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Re: [DISCUSSION] Release process
Our org (Trend Micro) will be using an internal build based on 0.20 for at least the rest of this year. It is, really, already "1.0" from our point of view, the first ASF Hadoop release officially adopted into our production environment. I hope other users of Hadoop will speak up on this thread to provide valuable feedback. I do hear informally that we are far from alone in this, but I have no idea if we are in a majority or not.

We could have adopted 0.21 -- and would have preferred to for the HDFS improvements needed by HBase to provide data durability -- but due to the length of time 0.21 has remained in an unreleased state that window has closed for us. We had internal milestones to meet. Instead we have adopted a modified 0.20. There are others like us who are basing production HBase systems on 0.20 + HDFS-200, and a couple of other HDFS patches of lesser consequence which have also been backported thanks to the kind assistance of Cloudera, Facebook, the HDFS devs, and others.

I hope this user's perspective has been useful.

Best regards,

   - Andy

> From: Doug Cutting
> My latest proposal, a 1.0 branch based on 0.20, contains
> two questions:
> 1. Should we make an Apache release that more closely
> corresponds to what folks are using in production today (and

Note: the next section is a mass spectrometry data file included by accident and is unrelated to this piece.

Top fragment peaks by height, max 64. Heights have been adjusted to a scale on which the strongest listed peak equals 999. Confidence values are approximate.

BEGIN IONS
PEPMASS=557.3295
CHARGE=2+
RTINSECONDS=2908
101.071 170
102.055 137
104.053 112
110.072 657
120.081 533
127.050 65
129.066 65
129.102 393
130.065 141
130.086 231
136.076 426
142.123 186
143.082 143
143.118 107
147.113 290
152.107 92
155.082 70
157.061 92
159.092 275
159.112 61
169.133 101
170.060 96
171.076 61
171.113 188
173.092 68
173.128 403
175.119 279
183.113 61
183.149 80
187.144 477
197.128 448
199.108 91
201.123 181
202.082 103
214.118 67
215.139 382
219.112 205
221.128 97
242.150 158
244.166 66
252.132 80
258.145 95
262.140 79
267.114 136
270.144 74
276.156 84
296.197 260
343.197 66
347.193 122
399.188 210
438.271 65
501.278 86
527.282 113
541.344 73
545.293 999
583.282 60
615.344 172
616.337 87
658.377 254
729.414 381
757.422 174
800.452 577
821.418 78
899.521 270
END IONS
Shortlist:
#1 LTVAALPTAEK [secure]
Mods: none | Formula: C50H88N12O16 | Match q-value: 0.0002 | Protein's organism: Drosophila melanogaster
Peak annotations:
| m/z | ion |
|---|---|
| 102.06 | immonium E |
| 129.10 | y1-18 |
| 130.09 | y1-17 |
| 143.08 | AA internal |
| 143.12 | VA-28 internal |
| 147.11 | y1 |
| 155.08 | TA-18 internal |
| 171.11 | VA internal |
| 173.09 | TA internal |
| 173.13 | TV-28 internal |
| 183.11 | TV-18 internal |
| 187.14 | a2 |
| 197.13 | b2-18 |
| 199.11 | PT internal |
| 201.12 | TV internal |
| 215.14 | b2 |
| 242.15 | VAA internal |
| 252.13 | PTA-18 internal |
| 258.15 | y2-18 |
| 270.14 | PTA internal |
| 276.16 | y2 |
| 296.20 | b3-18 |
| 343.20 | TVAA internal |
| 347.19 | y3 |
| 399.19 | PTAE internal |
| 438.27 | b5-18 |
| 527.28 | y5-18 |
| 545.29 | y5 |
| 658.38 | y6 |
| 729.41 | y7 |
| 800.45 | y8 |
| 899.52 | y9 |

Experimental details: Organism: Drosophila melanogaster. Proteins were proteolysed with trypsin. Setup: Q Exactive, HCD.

> will be using for a while yet)?
> 2. If we're considering the 0.20 mapreduce and filesystem
> APIs to be 1.0 APIs, and the new mapreduce and filesystem
> APIs to be 2.0 APIs, shouldn't our release numbering reflect
> that?  Release numbers are fundamentally about
> compatibility declarations.  We could instead change
> our compatibility rules to specifically mention certain
> release numbers, but that feels the wrong way around. 
> Since we've not yet made a 0.21 release, we still have an
> opportunity to interject a 1.0 release with the semantics
> folks expect: its public APIs are stable.
> If there's support for this proposal, then I'd volunteer to
> drive it.  I won't bother to pursue this unless folks
> think it is worthwhile, so, if you like it, please speak
> up.  While a release itself cannot be vetoed and only
> requires a simple majority, we'll need to vote which patches
> would be applied to a 1.0 branch, and those code-change
> votes require consensus, so, vetos there would stop the
> process.  So please also speak up if you strongly
> oppose this proposal.
> Doug